Daniel Mann is a Lead Assembly Setter for the Hydraulic Brake Systems business unit, North America, based in Fletcher, North Carolina. This is his #SafelyThere story.
My fiancée was driving home after a long day at work and she was struggling to keep her eyes open. She only works 15 minutes from home, so she tried to tough it out.
She nodded off and her lane departure warning system alerted her that she was entering the opposite lane as a vehicle approached. She started to react, but not fast enough – so the lane keeping assist system stepped in and made the correction for her. Shaken by the experience, she pulled over and took a few minutes to rest before starting back home.
Since then, we both take drowsy driving much more seriously. According to NHTSA, there are nearly 100,000 drowsy driving crashes reported in the U.S. every year. We do not want to be part of that statistic and we know now to take the time to rest before getting on the road. Additionally, this experience opened our eyes to the benefits of advanced driver assistance systems – moving forward, these features that act as a second set of eyes are a must-have for our cars.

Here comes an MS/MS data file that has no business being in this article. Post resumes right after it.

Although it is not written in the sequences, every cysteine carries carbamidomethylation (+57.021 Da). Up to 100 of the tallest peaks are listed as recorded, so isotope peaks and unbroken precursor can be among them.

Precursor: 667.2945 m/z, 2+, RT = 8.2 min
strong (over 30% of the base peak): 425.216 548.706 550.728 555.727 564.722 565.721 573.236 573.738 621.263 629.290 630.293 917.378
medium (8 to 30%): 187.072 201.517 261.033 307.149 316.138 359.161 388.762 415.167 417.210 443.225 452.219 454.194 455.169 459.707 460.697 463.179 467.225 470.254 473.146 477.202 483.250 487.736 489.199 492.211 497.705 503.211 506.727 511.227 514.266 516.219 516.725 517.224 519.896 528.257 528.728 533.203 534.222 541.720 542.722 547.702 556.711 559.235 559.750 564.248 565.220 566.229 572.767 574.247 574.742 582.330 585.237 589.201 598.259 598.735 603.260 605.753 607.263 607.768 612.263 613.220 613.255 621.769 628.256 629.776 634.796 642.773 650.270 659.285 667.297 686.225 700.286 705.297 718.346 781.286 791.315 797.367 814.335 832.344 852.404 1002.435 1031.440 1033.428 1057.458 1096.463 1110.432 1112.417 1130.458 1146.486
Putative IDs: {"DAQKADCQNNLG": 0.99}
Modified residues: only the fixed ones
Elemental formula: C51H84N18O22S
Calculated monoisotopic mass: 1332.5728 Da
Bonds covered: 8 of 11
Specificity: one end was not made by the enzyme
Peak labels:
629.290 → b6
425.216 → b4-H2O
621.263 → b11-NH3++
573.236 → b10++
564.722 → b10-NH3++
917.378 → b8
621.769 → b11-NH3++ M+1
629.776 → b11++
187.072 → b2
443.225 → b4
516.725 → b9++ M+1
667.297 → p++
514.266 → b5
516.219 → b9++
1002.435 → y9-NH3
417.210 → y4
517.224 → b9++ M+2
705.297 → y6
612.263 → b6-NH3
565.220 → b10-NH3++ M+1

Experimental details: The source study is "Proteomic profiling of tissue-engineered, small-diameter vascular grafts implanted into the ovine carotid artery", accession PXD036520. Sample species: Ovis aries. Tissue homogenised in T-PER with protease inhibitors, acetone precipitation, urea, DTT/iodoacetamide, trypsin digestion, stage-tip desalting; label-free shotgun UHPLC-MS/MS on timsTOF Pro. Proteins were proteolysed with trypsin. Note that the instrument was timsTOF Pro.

From "Silver Bullet" to Safety
Ally Brown is a Senior Employer Branding Specialist, U.S. and Canada, based in the Fort Mill, SC office. This is her #SafelyThere testimonial.
In 2012, I went to trade in my 10-year-old vehicle - nicknamed "the silver bullet" for all my speeding tickets - and I was told by one dealership "that thing belongs in a junk yard." He made a fair point, years of city driving in Washington, D.C. took a beating on my car. The front bumper was falling off, the whole side was scratched and scuffed with yellow paint from hitting a column in a parking garage, and the interior smelled like a box of crayons.
Less than a year driving in my new grown-up car, I was on the beltway in someone's blind spot and was hit by a vehicle without Blind Spot Detection. My car flew across four lanes and into the shoulder. Everything happened so quickly, but luckily, I survived. Afterwards I was terrified to drive, especially when in another car’s blind spot.
Several years later, after moving to the suburbs and starting a family, I now spend more time driving and safety is even more important to me – my speeding days are long gone. When purchasing our family car, we opted for the special edition with all the safety features.